Hymns of Holy Week and their Story

April 03, 2023

“Stricken, Smitten, and Afflicted”

This hymn is the last of the “7 Latin Meditations on the Crucifixion” written by Bernard of Clairveaux.  (1090-1153).  Each meditation is a complete hymn; they address in turn the feet, knees, side, breast, heart, and face of Christ on the cross.  Paul Gerhart (1607-76) wrote 123 hymns, fourteen of them on the Passion of Christ; and he is the author of the German translation of this hymn, and it’s changes as we sing it today.  Writing during the Thirty Years War (1618-48), this painful time was also a time of Scriptural / Confessional fervor.  
Vs. 1 addresses the Head wound of Christ received in the Praetorium, where He was clothed in a scarlet robe and struck on the head.  
Vs. 2 contemplates how sad it is that so strong a face should have become so pale and full of anguish.  It’s vigor has been lost, it’s brightness gone, and impending death is beginning to take it’s toll.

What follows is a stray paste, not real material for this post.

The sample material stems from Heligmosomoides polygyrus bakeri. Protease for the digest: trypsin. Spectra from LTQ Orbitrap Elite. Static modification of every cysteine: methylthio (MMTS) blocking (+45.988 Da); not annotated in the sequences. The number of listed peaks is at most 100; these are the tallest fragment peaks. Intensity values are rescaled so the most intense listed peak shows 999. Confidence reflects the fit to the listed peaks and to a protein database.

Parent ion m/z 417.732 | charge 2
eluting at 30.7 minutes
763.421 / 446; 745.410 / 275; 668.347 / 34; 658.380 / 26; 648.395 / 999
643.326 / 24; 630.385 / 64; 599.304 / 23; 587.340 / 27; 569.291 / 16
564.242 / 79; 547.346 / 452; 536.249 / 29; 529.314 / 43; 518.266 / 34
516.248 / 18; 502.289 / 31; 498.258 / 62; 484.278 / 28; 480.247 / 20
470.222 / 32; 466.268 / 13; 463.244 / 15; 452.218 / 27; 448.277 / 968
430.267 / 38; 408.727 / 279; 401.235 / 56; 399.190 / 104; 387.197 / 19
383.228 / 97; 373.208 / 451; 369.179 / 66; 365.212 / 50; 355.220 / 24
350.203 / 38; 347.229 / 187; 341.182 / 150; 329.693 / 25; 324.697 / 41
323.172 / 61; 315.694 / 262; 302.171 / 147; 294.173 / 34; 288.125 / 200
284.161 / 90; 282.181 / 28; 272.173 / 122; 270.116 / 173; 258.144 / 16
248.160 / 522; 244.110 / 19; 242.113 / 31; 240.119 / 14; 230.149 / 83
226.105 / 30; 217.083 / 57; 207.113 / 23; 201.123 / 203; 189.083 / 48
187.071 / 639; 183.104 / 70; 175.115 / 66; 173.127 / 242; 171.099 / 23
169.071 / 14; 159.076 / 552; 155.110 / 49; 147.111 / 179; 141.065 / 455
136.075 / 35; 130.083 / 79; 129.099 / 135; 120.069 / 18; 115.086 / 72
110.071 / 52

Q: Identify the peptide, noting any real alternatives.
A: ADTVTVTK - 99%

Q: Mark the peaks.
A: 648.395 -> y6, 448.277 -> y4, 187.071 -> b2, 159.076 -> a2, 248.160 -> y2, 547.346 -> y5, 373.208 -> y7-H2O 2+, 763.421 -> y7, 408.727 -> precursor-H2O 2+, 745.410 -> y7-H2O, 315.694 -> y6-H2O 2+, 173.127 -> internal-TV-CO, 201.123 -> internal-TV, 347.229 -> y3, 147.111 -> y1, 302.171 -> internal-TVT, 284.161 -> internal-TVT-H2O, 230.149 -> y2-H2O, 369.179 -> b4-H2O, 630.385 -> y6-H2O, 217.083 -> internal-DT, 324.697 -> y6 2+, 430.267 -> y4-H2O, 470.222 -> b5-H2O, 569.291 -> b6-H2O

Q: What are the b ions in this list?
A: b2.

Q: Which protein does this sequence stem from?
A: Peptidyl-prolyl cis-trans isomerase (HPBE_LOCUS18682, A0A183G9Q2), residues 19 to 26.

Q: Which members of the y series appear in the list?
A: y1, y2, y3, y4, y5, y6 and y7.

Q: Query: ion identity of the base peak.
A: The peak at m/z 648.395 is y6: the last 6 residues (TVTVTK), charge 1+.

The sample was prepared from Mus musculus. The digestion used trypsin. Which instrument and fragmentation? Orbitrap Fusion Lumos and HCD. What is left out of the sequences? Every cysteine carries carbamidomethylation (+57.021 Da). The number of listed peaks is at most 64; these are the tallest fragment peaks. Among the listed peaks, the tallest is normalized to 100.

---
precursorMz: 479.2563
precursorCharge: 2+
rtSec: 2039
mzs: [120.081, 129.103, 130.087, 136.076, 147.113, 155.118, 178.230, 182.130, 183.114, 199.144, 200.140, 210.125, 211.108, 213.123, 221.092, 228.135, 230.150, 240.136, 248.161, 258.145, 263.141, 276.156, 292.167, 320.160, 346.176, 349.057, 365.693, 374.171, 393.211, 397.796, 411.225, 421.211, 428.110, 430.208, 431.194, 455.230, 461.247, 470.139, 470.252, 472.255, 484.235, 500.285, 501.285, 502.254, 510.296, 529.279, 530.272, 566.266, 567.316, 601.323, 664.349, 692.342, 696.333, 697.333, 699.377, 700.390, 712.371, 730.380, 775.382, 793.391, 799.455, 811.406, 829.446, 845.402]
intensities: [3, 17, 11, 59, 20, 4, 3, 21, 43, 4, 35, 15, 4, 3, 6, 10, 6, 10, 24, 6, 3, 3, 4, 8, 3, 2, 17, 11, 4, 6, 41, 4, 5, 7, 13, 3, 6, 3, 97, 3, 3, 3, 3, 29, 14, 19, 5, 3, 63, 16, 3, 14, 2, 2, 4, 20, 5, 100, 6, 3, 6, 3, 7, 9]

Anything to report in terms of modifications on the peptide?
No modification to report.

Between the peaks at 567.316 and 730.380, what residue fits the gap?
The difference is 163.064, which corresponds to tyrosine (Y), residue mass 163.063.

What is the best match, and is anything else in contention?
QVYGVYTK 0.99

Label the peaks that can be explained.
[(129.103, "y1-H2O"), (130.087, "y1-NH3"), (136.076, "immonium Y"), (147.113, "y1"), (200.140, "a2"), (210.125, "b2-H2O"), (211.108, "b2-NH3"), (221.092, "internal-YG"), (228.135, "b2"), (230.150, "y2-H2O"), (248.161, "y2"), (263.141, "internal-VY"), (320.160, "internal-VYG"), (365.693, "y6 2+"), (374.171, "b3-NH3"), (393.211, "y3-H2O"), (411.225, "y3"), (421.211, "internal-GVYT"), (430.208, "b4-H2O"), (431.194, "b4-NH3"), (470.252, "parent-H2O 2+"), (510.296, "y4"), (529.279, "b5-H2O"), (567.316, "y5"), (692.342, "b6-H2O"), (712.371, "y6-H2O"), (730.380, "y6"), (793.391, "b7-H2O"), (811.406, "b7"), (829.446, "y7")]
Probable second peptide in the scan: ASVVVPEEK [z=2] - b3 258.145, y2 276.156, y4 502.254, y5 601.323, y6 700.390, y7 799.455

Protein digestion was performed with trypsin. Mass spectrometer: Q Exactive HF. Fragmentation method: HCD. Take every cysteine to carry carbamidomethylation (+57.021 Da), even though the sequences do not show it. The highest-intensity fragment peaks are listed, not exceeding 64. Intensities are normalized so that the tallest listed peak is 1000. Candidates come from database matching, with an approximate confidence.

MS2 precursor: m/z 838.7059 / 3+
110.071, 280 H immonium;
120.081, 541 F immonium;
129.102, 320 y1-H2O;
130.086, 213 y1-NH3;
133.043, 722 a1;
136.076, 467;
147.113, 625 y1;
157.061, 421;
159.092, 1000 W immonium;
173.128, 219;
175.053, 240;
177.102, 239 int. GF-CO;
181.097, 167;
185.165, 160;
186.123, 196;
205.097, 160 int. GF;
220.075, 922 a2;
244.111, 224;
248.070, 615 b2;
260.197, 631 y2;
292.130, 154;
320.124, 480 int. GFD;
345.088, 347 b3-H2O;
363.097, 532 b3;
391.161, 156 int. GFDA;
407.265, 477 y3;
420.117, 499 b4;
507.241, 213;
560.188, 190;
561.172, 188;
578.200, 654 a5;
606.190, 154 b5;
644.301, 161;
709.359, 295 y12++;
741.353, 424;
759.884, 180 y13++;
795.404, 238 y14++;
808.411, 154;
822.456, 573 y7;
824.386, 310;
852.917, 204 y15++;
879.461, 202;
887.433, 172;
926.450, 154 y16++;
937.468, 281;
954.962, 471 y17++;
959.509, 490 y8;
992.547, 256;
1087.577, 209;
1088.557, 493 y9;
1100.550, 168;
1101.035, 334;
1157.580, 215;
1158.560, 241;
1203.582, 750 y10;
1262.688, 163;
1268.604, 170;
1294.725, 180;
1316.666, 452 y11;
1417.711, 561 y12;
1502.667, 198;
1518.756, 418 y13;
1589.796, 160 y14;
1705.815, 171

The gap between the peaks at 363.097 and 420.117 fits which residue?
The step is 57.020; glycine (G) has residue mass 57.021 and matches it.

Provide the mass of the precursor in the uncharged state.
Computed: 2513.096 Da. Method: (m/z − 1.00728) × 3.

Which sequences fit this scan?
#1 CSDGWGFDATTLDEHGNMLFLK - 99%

Vs. 3 explains that this was for a fallen world that needed to be redeemed.  
Vs. 4 leads to a deepening expression of faith.  The dying shepherd whose “lips” had so often fed His sheep now lays down His life for them.
Vs. 5 searches for the words to express the gratitude that has begun to surface in verse four.  Jesus is now addressed as “dearest friend.”  

O Sacred head now wounded, with grief and shame laid down,
Now scornfully surrounded with thorns, Thine only crown.
O sacred head what glory, what bliss, till now was Thine!
Yet, though despised and gory, I joy to call Thee mine.

LSB 450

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